Link to video extract: Decolorando las Hebras https://vimeo.com/430280010 In the video Colorando las Hebras (“Coloring the Threads”), the artist employs the traditional Maya technique of dyeing textiles, where using two...
Link to video extract: Decolorando las Hebras https://vimeo.com/430280010
In the video Colorando las Hebras (“Coloring the Threads”), the artist employs the traditional Maya technique of dyeing textiles, where using two wooden paddles she masters the strands of thread as she submerges them into a hot pot of water where the yellow dyes are concentrated. In this dance of hands it is possible to appreciate Monterroso’s agility in the way she handles the paddles to manipulate the threads without ever letting go or touching it with her hands. In contrast, the next video Decolorando las Hebras (“Discoloring the Threads”) shows the artist by the edge of river. This time, she is holding the threads with her hands as she scrubs them violently against each other and rewashes them with clean water. The artist scrubs and twists in a hopeless effort to wash the yellow color away. The concerted and patient process of coloring suddenly becomes a fierce and desperate act, which consequently reveals a sense of frustration, as the threads never completely revert to their original color. In this two-part performance, Monterroso directly explains what the Polish sociologist Zigmunt Bauman termed “liquid modernity.” Bauman’s concept refers to the lightness or liquidity of life, love, emotions, and even art, resulting from Modernity and globalized societies. Monterroso dyes the threads yellow, and then, through the impossible effort of de-coloring them, she emblematically tries to wash away the idea of the static and the permanent that is often associated with indigenous tradition, culture, and identity. As a performance piece, Monterroso comments both on Baumann’s conception of the ephemeral quality of contemporary human relations, and invokes Mexican anthropologist Gilberto Gimenez. Gimenez opines, “Identity must not be understood as a homogenous, static, and immutable repertoire of meanings, because although it has certain areas of stability, it is always transforming.” Monterroso’s references to Gimenez and Baum’s theories on culture and identity are fundamental in understanding the changing nature of humans as social agents who are constantly in flux as they consume and create culture.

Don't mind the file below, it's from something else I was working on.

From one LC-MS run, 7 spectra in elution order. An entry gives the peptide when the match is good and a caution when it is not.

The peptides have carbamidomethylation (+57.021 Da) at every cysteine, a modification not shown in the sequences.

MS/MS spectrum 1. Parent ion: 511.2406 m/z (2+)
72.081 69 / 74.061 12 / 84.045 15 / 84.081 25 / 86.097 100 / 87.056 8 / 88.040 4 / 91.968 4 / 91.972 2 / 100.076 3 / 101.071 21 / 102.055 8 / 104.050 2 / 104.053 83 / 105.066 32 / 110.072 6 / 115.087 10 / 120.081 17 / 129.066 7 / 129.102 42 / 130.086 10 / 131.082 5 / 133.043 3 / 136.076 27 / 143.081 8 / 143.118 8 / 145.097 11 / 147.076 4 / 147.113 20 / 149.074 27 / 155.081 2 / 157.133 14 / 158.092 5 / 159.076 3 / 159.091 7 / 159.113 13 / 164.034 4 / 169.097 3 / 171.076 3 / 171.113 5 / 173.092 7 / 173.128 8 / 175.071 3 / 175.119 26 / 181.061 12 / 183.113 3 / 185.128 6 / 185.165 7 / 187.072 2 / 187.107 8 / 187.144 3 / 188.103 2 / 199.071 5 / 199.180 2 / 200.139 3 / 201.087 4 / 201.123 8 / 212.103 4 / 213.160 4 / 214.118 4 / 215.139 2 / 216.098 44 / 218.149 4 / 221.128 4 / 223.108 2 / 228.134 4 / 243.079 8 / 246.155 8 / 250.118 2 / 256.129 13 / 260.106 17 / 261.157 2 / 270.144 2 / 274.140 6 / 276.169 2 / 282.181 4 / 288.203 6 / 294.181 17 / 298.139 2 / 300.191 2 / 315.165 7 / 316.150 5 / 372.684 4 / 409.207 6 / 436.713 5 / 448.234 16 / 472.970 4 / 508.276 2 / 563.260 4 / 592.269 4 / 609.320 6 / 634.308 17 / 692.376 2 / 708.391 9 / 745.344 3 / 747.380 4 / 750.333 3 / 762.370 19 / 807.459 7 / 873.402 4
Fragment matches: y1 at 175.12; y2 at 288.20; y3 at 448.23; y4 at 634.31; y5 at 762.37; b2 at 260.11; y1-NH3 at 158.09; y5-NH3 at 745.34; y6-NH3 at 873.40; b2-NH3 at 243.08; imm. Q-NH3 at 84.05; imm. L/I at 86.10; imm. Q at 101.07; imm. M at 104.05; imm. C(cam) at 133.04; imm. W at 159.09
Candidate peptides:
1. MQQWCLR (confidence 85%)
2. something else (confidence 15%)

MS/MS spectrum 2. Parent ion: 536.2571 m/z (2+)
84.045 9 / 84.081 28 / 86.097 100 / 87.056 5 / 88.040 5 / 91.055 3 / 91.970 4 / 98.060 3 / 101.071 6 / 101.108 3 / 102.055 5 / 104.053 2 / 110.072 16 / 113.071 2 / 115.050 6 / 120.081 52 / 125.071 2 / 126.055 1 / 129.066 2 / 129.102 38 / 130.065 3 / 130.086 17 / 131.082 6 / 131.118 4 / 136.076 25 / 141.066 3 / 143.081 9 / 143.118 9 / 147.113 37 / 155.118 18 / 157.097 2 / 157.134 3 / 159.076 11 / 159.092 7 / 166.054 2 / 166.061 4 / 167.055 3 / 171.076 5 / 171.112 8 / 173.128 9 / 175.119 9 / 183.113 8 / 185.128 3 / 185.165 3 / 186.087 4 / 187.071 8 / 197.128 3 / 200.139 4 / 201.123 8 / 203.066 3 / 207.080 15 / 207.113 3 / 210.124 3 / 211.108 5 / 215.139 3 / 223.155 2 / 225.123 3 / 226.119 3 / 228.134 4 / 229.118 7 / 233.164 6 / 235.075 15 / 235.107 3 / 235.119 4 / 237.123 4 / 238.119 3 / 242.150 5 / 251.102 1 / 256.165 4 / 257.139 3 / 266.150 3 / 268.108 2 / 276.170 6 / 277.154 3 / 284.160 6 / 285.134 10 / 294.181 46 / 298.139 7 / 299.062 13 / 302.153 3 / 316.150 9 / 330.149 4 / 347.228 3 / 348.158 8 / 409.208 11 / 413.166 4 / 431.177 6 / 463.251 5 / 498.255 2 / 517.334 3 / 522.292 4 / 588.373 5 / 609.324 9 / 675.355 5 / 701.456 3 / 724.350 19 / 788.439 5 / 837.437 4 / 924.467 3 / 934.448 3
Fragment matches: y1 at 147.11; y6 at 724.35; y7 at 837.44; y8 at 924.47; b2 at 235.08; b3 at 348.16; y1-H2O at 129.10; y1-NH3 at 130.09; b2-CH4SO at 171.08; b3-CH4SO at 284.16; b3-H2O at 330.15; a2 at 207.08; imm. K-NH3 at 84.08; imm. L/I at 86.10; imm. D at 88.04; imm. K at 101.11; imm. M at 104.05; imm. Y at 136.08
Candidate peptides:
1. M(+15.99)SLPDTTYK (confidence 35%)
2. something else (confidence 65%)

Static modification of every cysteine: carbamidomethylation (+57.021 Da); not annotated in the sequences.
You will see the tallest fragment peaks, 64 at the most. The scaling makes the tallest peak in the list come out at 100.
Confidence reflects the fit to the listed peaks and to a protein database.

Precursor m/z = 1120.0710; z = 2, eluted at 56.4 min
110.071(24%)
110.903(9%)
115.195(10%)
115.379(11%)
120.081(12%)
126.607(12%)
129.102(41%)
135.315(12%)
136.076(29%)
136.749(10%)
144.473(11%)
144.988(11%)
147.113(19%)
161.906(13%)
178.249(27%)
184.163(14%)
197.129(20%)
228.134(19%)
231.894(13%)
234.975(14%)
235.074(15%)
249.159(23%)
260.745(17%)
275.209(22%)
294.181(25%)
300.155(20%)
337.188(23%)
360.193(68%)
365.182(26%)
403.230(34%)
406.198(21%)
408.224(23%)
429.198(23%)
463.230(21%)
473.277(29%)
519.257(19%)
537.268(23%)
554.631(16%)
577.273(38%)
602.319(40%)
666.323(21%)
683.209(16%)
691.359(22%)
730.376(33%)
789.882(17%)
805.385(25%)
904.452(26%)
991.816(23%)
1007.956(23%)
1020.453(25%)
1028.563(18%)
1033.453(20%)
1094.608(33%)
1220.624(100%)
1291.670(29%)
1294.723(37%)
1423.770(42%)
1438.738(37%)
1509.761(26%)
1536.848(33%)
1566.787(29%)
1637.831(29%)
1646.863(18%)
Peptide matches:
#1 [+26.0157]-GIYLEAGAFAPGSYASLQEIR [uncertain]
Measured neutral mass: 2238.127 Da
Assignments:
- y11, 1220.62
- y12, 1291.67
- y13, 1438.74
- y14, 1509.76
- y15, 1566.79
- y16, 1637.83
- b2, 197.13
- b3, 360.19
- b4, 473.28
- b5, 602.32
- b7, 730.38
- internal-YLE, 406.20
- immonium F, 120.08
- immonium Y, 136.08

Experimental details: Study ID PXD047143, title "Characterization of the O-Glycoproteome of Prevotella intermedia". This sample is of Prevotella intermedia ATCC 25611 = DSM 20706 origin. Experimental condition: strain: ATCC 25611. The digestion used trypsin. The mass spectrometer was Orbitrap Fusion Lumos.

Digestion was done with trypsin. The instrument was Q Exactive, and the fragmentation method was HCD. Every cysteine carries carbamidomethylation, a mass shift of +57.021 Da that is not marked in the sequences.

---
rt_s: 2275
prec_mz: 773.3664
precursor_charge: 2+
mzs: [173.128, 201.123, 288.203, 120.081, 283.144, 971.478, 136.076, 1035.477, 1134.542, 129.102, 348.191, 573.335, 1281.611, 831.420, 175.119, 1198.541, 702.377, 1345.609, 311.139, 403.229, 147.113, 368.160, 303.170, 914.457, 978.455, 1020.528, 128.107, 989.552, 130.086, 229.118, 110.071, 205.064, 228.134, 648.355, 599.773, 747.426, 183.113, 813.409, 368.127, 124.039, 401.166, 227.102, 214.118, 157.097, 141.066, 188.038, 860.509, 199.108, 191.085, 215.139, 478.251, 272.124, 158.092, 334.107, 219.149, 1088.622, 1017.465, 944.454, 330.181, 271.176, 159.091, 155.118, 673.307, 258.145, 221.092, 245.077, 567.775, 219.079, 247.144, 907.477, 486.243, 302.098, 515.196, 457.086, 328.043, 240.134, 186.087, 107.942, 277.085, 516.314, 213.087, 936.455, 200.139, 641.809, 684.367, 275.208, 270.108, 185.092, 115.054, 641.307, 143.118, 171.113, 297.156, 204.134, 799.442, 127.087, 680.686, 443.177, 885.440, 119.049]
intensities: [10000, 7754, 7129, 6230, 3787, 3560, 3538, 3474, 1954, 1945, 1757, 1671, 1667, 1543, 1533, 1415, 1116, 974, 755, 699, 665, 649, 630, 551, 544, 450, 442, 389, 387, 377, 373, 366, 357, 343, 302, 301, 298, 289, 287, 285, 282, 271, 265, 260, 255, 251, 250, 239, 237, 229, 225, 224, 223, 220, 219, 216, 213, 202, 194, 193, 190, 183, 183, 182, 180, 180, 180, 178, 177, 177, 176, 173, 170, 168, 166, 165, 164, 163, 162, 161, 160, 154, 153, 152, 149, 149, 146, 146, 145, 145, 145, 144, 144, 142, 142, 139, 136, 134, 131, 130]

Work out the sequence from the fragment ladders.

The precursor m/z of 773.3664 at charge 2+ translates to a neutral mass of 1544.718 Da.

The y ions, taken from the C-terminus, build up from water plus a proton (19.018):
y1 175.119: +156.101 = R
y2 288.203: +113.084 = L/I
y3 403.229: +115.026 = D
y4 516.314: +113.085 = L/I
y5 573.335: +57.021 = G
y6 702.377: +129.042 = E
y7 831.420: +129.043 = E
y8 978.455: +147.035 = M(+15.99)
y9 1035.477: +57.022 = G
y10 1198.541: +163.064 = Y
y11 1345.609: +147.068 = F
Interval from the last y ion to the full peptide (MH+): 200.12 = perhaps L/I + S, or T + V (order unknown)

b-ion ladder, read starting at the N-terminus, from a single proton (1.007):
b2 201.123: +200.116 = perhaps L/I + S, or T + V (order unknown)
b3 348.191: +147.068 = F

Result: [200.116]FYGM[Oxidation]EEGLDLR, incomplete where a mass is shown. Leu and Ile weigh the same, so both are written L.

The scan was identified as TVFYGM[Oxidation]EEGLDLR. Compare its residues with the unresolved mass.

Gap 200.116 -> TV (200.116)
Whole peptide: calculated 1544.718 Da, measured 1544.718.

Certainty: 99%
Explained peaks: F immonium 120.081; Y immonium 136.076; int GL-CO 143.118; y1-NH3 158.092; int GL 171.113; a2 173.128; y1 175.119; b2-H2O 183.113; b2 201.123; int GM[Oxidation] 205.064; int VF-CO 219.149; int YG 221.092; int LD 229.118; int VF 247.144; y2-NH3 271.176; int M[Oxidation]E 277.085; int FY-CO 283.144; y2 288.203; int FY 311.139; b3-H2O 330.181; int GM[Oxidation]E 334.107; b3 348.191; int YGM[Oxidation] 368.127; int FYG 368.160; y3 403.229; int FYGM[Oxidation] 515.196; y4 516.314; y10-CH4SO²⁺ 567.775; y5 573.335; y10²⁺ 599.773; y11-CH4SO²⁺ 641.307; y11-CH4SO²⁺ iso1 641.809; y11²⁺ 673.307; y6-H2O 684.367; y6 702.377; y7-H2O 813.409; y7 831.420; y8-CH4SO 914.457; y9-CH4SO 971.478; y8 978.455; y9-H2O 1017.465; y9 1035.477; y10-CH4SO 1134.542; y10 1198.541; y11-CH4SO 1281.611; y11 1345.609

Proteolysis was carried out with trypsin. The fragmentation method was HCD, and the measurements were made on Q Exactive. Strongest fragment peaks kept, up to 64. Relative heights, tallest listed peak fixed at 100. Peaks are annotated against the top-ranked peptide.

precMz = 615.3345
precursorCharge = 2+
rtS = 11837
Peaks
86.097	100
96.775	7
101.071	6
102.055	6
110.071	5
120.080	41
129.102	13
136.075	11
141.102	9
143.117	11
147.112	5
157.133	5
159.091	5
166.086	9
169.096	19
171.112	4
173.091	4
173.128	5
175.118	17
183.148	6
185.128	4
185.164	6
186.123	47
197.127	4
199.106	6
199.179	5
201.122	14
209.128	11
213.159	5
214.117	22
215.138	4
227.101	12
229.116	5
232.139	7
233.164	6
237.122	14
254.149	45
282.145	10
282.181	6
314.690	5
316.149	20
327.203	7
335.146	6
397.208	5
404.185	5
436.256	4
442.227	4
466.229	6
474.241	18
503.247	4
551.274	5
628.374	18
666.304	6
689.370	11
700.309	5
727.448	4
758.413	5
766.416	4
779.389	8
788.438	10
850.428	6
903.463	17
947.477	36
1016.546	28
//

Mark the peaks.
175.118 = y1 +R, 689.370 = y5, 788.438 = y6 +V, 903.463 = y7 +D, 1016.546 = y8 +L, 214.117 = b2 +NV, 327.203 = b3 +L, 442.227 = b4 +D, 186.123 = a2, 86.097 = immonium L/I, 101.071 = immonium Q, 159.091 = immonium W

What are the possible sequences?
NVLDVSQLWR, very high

Taken from Sara Gazon’s essay Sandra Monterroso: Cultural Subversions in Hemisphere: Visual Cultures of the Americas Volume 8, Issue 1 (2015)